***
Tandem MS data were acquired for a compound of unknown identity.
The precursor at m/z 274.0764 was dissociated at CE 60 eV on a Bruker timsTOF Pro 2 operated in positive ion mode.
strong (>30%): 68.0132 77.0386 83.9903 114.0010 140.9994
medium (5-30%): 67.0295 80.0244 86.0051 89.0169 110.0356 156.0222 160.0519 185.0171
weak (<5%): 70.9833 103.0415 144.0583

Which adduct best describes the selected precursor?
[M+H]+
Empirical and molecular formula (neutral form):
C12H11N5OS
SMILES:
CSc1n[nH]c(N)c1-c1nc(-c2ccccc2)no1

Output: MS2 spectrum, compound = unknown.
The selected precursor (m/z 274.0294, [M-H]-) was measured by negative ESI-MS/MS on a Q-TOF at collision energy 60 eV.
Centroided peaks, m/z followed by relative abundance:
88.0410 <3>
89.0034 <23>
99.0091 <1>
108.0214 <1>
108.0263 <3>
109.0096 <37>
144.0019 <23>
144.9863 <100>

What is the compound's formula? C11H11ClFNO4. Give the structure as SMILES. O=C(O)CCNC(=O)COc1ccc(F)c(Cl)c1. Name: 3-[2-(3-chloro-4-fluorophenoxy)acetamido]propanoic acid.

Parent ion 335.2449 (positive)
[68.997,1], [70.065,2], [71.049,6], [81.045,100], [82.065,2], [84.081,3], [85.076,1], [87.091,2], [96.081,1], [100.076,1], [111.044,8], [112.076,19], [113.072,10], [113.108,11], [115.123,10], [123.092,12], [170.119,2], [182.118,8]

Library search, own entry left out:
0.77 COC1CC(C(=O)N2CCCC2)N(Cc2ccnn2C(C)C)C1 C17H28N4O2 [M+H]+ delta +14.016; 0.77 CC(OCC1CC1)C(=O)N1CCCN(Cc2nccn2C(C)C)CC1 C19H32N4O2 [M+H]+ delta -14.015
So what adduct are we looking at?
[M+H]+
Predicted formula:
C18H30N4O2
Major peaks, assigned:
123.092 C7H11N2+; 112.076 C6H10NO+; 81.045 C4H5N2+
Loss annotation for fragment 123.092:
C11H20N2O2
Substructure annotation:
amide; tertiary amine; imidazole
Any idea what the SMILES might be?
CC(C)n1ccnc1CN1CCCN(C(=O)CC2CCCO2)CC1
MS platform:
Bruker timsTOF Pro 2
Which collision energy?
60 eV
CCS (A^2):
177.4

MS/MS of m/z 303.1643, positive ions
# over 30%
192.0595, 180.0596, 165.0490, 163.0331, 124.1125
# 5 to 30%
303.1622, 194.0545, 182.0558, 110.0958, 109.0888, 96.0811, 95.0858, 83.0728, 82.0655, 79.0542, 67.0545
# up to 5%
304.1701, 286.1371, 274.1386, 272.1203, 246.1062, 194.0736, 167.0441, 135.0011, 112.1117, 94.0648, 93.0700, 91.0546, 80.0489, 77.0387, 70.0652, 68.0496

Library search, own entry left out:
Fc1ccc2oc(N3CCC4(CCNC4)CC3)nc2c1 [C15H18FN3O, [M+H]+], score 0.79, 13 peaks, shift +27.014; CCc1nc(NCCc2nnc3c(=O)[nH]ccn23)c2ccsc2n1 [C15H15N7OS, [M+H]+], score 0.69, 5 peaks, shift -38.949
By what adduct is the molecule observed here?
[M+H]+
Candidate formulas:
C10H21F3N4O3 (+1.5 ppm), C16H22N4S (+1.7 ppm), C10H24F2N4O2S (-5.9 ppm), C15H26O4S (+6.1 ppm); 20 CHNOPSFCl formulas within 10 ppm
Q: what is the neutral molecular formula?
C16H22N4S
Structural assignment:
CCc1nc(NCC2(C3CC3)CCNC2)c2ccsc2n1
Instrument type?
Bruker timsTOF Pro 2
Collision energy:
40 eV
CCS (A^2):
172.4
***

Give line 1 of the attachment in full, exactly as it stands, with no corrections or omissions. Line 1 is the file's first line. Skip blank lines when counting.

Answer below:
Tandem MS data were acquired for a compound of unknown identity.